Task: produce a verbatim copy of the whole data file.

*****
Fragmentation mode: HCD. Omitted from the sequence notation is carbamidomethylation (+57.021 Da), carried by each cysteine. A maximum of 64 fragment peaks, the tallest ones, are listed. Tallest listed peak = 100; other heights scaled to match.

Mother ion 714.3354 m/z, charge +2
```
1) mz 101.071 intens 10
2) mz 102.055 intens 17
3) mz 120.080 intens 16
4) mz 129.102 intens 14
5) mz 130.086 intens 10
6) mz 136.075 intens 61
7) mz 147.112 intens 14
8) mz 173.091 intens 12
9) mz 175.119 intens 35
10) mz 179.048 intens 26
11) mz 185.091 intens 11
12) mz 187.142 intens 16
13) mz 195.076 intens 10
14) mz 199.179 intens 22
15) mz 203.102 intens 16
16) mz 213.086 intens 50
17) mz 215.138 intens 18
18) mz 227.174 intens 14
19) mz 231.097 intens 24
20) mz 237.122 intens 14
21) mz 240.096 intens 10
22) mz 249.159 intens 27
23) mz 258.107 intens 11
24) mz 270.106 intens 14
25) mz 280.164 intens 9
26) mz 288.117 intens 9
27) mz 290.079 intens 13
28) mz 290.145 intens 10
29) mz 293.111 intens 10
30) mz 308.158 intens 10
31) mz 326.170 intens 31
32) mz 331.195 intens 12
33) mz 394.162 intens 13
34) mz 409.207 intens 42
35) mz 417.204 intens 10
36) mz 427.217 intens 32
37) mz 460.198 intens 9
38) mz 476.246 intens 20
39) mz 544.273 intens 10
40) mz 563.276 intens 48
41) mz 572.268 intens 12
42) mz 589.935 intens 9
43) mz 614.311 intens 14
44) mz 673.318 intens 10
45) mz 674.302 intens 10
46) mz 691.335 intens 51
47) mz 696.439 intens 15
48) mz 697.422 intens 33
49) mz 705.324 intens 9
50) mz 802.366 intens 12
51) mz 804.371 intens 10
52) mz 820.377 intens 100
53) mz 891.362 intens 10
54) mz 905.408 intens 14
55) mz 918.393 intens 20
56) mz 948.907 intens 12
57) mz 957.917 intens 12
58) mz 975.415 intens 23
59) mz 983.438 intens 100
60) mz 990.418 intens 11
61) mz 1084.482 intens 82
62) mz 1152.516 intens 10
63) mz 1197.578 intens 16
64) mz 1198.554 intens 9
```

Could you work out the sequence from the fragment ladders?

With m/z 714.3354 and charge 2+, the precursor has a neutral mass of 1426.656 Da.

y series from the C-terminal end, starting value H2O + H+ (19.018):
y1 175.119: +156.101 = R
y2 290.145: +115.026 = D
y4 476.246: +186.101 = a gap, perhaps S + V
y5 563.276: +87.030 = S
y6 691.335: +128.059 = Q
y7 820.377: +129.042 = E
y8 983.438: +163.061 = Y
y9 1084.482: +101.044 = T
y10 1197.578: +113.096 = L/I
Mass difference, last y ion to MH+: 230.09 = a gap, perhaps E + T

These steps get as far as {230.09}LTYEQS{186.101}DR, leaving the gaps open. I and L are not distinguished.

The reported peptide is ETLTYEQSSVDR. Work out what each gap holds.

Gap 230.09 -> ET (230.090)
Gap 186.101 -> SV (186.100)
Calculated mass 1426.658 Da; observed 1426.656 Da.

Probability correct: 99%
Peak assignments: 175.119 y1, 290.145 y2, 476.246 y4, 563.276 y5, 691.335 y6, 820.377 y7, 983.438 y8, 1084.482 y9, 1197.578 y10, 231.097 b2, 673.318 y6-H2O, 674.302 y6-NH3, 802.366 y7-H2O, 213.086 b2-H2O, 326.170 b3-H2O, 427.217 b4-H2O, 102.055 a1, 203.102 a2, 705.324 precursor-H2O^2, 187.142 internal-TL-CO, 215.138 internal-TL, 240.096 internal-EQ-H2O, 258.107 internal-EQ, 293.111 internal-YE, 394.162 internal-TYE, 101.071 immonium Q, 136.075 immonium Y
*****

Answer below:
Fragmentation mode: HCD. Omitted from the sequence notation is carbamidomethylation (+57.021 Da), carried by each cysteine. A maximum of 64 fragment peaks, the tallest ones, are listed. Tallest listed peak = 100; other heights scaled to match.

Mother ion 714.3354 m/z, charge +2
```
1) mz 101.071 intens 10
2) mz 102.055 intens 17
3) mz 120.080 intens 16
4) mz 129.102 intens 14
5) mz 130.086 intens 10
6) mz 136.075 intens 61
7) mz 147.112 intens 14
8) mz 173.091 intens 12
9) mz 175.119 intens 35
10) mz 179.048 intens 26
11) mz 185.091 intens 11
12) mz 187.142 intens 16
13) mz 195.076 intens 10
14) mz 199.179 intens 22
15) mz 203.102 intens 16
16) mz 213.086 intens 50
17) mz 215.138 intens 18
18) mz 227.174 intens 14
19) mz 231.097 intens 24
20) mz 237.122 intens 14
21) mz 240.096 intens 10
22) mz 249.159 intens 27
23) mz 258.107 intens 11
24) mz 270.106 intens 14
25) mz 280.164 intens 9
26) mz 288.117 intens 9
27) mz 290.079 intens 13
28) mz 290.145 intens 10
29) mz 293.111 intens 10
30) mz 308.158 intens 10
31) mz 326.170 intens 31
32) mz 331.195 intens 12
33) mz 394.162 intens 13
34) mz 409.207 intens 42
35) mz 417.204 intens 10
36) mz 427.217 intens 32
37) mz 460.198 intens 9
38) mz 476.246 intens 20
39) mz 544.273 intens 10
40) mz 563.276 intens 48
41) mz 572.268 intens 12
42) mz 589.935 intens 9
43) mz 614.311 intens 14
44) mz 673.318 intens 10
45) mz 674.302 intens 10
46) mz 691.335 intens 51
47) mz 696.439 intens 15
48) mz 697.422 intens 33
49) mz 705.324 intens 9
50) mz 802.366 intens 12
51) mz 804.371 intens 10
52) mz 820.377 intens 100
53) mz 891.362 intens 10
54) mz 905.408 intens 14
55) mz 918.393 intens 20
56) mz 948.907 intens 12
57) mz 957.917 intens 12
58) mz 975.415 intens 23
59) mz 983.438 intens 100
60) mz 990.418 intens 11
61) mz 1084.482 intens 82
62) mz 1152.516 intens 10
63) mz 1197.578 intens 16
64) mz 1198.554 intens 9
```

Could you work out the sequence from the fragment ladders?

With m/z 714.3354 and charge 2+, the precursor has a neutral mass of 1426.656 Da.

y series from the C-terminal end, starting value H2O + H+ (19.018):
y1 175.119: +156.101 = R
y2 290.145: +115.026 = D
y4 476.246: +186.101 = a gap, perhaps S + V
y5 563.276: +87.030 = S
y6 691.335: +128.059 = Q
y7 820.377: +129.042 = E
y8 983.438: +163.061 = Y
y9 1084.482: +101.044 = T
y10 1197.578: +113.096 = L/I
Mass difference, last y ion to MH+: 230.09 = a gap, perhaps E + T

These steps get as far as {230.09}LTYEQS{186.101}DR, leaving the gaps open. I and L are not distinguished.

The reported peptide is ETLTYEQSSVDR. Work out what each gap holds.

Gap 230.09 -> ET (230.090)
Gap 186.101 -> SV (186.100)
Calculated mass 1426.658 Da; observed 1426.656 Da.

Probability correct: 99%
Peak assignments: 175.119 y1, 290.145 y2, 476.246 y4, 563.276 y5, 691.335 y6, 820.377 y7, 983.438 y8, 1084.482 y9, 1197.578 y10, 231.097 b2, 673.318 y6-H2O, 674.302 y6-NH3, 802.366 y7-H2O, 213.086 b2-H2O, 326.170 b3-H2O, 427.217 b4-H2O, 102.055 a1, 203.102 a2, 705.324 precursor-H2O^2, 187.142 internal-TL-CO, 215.138 internal-TL, 240.096 internal-EQ-H2O, 258.107 internal-EQ, 293.111 internal-YE, 394.162 internal-TYE, 101.071 immonium Q, 136.075 immonium Y